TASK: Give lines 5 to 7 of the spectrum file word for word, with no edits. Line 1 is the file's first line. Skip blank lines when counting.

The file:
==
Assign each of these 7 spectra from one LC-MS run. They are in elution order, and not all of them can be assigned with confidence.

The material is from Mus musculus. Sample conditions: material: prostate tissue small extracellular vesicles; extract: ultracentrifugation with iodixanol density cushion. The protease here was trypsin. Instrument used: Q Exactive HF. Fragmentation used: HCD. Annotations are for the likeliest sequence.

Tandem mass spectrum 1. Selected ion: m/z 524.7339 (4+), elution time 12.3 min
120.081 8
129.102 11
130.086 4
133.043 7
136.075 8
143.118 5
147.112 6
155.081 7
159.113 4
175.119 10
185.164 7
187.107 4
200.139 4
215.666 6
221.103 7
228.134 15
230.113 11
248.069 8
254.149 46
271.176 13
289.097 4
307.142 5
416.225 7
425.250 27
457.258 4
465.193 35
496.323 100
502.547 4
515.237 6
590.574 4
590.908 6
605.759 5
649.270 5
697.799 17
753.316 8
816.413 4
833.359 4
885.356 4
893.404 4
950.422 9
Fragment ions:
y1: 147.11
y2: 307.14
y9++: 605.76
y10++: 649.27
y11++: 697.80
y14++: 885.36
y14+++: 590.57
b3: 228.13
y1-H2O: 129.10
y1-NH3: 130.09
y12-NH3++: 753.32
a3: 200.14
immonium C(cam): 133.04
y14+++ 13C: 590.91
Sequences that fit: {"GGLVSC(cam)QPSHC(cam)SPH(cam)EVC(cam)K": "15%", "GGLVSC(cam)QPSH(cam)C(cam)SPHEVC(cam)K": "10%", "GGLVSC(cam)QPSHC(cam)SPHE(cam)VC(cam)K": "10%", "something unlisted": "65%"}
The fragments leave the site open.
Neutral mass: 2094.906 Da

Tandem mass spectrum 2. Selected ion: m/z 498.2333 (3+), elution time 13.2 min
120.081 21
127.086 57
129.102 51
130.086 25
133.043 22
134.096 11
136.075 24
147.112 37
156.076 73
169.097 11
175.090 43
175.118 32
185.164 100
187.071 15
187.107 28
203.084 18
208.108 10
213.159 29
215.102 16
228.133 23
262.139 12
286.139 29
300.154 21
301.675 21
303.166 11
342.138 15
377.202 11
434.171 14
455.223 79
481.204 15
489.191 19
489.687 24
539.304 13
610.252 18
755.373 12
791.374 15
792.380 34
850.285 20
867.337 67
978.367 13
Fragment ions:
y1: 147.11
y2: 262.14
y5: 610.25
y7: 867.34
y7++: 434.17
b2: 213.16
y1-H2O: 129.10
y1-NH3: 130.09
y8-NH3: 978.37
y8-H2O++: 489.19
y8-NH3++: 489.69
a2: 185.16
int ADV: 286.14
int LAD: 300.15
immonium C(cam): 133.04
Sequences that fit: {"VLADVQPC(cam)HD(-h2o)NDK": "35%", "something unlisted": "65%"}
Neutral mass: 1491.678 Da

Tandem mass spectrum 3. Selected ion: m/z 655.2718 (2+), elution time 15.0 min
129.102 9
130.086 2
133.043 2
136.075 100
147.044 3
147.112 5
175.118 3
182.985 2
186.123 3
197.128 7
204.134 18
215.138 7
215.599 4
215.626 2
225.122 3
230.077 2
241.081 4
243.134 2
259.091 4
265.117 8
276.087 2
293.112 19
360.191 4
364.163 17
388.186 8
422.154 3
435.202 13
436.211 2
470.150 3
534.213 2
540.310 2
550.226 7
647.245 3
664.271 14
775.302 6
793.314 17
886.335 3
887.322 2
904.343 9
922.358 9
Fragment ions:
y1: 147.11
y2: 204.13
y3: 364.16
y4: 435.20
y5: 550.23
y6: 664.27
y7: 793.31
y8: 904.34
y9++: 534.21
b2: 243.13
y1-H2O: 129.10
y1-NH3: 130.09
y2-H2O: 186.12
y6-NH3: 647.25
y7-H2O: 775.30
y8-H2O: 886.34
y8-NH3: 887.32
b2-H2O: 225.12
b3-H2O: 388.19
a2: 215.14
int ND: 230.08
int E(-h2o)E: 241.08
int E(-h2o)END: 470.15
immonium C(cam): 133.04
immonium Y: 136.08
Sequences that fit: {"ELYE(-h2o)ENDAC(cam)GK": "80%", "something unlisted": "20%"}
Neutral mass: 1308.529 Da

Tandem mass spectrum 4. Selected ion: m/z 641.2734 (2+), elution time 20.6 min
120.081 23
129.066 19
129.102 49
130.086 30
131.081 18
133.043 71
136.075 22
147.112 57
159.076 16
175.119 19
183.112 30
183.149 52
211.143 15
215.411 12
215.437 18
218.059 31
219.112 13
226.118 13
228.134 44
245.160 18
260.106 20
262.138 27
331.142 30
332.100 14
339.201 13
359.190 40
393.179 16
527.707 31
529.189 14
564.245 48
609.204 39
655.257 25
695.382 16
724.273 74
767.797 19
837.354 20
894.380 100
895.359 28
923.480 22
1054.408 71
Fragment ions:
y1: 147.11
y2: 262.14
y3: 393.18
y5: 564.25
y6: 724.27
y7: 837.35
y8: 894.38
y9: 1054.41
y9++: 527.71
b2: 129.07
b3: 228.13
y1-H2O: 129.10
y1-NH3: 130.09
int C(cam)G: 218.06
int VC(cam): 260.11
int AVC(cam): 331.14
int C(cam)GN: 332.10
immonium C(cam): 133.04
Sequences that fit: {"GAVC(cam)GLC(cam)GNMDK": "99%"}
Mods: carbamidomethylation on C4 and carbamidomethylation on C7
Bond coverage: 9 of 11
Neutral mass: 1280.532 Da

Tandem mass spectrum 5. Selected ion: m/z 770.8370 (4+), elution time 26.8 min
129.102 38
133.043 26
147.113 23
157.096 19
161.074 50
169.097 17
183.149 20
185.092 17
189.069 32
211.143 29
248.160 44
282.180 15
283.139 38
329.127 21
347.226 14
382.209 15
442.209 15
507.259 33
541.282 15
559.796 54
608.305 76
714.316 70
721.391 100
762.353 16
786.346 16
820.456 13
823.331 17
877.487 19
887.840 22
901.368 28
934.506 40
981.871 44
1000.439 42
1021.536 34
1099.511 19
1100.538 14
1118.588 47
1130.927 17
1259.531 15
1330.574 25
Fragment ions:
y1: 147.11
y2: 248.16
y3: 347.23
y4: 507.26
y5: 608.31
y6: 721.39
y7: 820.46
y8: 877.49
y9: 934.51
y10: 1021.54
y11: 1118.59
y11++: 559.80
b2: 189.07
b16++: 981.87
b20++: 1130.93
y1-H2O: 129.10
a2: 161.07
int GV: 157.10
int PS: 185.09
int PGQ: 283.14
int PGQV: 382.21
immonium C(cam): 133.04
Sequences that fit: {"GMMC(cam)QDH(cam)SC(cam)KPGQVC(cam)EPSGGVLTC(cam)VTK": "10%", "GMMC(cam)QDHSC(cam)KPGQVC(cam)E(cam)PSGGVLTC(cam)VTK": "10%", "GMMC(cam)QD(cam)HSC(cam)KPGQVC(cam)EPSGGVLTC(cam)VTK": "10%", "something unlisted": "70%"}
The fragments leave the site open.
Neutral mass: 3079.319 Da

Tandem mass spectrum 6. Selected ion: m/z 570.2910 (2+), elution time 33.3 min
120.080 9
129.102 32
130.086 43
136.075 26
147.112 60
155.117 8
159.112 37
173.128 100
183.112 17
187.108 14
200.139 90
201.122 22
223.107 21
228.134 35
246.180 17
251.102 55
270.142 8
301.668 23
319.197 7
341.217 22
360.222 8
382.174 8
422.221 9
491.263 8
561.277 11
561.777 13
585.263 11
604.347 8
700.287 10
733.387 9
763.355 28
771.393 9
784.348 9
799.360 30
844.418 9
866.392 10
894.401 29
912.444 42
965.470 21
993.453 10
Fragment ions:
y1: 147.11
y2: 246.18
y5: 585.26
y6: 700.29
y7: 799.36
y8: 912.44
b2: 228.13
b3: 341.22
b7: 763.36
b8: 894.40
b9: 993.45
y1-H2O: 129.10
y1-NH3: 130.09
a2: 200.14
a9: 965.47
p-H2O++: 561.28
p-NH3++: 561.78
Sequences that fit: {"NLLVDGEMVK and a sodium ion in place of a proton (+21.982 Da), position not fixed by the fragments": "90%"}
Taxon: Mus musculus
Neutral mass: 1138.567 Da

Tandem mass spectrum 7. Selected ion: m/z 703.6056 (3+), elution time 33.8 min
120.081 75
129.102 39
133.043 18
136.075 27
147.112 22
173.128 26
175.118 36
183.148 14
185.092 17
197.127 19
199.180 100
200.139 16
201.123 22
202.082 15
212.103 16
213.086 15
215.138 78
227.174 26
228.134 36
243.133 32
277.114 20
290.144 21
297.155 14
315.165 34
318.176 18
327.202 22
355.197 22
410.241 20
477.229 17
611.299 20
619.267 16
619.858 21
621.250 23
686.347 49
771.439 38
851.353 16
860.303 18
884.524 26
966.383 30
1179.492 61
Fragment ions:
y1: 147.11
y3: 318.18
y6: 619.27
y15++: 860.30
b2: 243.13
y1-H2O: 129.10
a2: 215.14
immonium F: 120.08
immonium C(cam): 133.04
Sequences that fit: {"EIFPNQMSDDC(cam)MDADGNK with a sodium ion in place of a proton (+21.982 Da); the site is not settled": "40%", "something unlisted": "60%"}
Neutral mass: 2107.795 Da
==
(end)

129.102 11
130.086 4
133.043 7